This gradual epiphany, however, did not just untie a knot
in my heart: it was a heavy burden that drained me. I recall crying in June when tear gas and pepper spray were first used against protesters, but now, the most horrifying thing is knowing that this is the norm. This is what Hong Kong has become. And this isn’t just it. It pains me to think about the severe social divide and the tensions that will hardly be resolved. It frustrates me that those in power do not truly understand the determination and message of the protesters. Hong Kong is a time bomb, and I fear what will happen as we move closer to 2047.
I’ve experienced a multitude of emotions writing this
article. There were moments when I felt inspiration and warmth from reliving the protests I participated in, but there were days I had to forcibly detach myself from the perpetual political turmoil. There is a Chinese saying “如釋重負“, which implies feeling lighter after having a weight lifted off your shoulders; despite the rollercoaster of emotions that comes with my identity as a Hong Konger, this reinforcement has lifted a burden off my shoulders. Identity consolidation is not arbitrary: each person’s identity is a result of a myriad of experiences and cultural influences. And in the lifelong pursuit of discovering who you are, you will realise that pain is inevitable: identity is not the end of self-exploration, it is the beginning of a new set of responsibilities; it is not simply the liberation of figuring out where you belong, but it is a sense of contentment through internal affirmation; it is not a declaration to anyone, but it is closure to yourself. Embracing the hurt that comes along is part of who you are, and this will add to the most rewarding journey you will ever experience. 香港人，加油 (Hong Kongers, add oil) 1
I know it’s grammatically incorrect but I am also a BTS stan.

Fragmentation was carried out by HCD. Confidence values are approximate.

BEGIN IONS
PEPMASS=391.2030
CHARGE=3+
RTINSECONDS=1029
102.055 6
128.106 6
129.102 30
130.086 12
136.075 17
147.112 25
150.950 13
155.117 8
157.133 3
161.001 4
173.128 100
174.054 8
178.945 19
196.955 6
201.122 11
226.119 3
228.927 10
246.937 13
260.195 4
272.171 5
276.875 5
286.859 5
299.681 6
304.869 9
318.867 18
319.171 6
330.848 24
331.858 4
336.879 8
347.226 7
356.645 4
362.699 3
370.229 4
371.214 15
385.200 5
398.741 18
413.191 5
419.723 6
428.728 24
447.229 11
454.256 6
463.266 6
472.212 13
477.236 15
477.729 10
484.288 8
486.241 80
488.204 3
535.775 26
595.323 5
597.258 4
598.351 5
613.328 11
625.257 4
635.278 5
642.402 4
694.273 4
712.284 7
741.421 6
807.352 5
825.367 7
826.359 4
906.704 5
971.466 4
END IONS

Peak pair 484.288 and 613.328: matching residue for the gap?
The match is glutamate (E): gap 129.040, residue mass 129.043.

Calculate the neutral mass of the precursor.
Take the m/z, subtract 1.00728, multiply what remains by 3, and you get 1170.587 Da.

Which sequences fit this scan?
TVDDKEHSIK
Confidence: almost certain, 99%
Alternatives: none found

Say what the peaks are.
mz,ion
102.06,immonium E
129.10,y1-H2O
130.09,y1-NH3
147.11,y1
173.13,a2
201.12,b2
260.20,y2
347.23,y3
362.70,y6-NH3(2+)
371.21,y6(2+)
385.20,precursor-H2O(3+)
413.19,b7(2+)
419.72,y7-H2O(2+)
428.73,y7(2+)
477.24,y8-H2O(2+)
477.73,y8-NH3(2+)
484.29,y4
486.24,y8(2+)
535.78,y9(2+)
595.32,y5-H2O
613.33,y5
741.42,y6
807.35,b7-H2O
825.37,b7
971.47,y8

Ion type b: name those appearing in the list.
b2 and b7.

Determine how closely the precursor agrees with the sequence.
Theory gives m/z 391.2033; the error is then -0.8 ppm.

A U T U M N C I C A D A
T E A R S O N H E E L S
G R A N D M A
My grandma smiled softly Tears on my bare heels
L A U G H S
Tracing the road home Through the stain on my ceiling
G I N G E R F L A V O R
H O M E T O W N
I N T H E C E I L I N G S T A I N
The scent of ginger
In the fall(ing) rain
T H A T L I N E
S L U R P R A M E N
A U T U M N
Slurping ramen Hey whatâ€™s the line to that song
R A I N
Swaying head and arms
O N O H, L E M O N
Y O U R C H E E K
D A N C I N G
Watch the flickers on your cheeks A drop of lemon
One nature of haiku that attracts me is the freedom of interpretation made possible by its short form. The combination, arrangement, and rhythm of the words can represent fresh viewpoints of the world. Since the poems are very simple, appreciating them relies a lot on the imagination of the reader. Because of this, I found it challenging to translate them while also conveying the meaning hidden in the three lines. One of the basic rules of haiku is that it should consist of 17 syllables (5,7,5) and one seasonal word. The seasonal word represents a season, which can be anything from time, astronomy, geography, human life, animals, plants, or food. There are encyclopedias that cover these words, and the list has expanded over the years. As for the haikus above, I used seasonal words for autumn (autumn cicada, ginger,